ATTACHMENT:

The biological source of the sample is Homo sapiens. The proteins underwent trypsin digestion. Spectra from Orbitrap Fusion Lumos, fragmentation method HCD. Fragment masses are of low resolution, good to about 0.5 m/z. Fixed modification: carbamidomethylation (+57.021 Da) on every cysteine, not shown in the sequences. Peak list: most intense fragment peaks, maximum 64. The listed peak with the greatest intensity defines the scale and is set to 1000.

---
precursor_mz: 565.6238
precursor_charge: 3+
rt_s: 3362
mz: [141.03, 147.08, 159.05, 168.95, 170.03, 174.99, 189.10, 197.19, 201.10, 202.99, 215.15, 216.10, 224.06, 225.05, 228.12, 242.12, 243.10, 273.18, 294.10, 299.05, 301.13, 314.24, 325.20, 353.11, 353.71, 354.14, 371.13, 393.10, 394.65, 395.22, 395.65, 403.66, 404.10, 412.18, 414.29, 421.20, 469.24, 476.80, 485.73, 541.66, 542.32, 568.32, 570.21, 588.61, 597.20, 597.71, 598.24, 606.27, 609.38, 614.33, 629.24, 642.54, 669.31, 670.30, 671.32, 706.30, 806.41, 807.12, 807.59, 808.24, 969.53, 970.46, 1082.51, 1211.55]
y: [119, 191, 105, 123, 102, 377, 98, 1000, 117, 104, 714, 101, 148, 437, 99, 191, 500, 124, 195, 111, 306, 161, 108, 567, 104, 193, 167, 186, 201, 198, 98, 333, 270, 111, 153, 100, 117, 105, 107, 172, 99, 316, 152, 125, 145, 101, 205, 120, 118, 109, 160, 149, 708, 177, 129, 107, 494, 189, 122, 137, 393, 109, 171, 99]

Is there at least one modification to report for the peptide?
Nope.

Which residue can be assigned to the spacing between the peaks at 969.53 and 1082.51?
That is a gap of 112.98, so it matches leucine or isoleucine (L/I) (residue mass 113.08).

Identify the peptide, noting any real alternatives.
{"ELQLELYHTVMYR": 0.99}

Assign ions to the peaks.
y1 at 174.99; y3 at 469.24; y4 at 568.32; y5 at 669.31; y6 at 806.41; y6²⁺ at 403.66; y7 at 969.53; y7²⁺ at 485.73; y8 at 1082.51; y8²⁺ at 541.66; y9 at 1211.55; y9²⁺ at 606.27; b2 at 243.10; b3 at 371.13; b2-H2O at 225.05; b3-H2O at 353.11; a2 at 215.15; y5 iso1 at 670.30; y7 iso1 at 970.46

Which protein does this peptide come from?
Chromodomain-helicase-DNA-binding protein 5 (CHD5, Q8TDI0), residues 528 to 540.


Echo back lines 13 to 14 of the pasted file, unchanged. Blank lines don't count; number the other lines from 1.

{"ELQLELYHTVMYR": 0.99}

Assign ions to the peaks.